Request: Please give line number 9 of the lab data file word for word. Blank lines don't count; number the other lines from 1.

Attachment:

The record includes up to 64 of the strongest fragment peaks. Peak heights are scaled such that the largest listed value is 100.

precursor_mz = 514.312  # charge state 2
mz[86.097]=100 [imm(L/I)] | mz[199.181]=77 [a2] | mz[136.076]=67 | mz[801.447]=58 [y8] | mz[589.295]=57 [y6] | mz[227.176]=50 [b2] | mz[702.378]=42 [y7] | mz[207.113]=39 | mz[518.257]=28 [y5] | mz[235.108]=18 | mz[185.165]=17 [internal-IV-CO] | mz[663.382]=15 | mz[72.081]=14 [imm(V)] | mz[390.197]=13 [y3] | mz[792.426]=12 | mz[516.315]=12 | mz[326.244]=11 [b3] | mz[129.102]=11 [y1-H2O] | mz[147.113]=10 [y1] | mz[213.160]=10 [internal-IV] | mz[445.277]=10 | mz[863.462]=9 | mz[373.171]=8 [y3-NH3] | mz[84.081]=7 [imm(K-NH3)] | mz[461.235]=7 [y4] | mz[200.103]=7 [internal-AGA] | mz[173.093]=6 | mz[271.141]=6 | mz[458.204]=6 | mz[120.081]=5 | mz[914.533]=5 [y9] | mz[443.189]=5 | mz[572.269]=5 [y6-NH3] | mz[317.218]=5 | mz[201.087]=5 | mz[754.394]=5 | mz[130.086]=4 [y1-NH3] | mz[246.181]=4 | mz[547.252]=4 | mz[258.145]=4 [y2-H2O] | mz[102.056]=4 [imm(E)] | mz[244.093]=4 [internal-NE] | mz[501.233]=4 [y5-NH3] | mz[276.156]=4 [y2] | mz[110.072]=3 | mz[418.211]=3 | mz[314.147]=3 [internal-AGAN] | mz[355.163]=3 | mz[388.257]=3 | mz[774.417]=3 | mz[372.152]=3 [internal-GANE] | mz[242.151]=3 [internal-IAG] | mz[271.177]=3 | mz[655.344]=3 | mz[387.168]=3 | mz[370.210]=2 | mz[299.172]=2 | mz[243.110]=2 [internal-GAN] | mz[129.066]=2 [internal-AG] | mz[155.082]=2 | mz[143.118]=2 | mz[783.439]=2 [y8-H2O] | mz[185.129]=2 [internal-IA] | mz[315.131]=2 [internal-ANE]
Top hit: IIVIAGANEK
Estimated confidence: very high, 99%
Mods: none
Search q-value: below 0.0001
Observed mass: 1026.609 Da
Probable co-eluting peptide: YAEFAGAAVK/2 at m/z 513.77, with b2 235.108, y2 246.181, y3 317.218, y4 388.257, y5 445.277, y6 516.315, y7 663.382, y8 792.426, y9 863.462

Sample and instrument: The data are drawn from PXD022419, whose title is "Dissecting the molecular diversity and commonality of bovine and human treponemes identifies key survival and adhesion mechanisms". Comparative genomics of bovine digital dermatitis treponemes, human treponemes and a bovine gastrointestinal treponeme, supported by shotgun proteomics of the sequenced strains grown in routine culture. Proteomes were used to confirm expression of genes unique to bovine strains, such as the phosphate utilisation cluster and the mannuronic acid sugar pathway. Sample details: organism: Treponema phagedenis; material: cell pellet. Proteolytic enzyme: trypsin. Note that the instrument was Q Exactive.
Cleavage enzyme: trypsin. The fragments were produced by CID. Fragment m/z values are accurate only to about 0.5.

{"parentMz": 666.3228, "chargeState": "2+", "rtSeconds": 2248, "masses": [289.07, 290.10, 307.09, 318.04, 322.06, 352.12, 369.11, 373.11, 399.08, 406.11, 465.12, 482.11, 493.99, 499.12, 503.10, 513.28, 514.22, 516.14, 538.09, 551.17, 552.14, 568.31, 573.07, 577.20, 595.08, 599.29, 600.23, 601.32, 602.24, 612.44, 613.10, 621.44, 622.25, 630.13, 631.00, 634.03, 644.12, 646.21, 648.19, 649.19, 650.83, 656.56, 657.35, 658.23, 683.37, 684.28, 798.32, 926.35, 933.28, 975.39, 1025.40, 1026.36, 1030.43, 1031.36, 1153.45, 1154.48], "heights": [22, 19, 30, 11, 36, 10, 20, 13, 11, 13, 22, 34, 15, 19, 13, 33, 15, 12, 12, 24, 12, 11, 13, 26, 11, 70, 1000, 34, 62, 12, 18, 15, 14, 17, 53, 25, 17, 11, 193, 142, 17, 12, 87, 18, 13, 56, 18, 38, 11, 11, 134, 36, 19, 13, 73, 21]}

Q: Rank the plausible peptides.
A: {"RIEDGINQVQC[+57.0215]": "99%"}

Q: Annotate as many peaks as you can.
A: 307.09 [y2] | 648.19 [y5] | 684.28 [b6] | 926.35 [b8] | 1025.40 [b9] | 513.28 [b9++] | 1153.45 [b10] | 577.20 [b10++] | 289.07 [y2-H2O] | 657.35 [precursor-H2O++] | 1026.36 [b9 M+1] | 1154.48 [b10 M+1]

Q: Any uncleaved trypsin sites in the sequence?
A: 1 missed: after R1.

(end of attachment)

Probable co-eluting peptide: YAEFAGAAVK/2 at m/z 513.77, with b2 235.108, y2 246.181, y3 317.218, y4 388.257, y5 445.277, y6 516.315, y7 663.382, y8 792.426, y9 863.462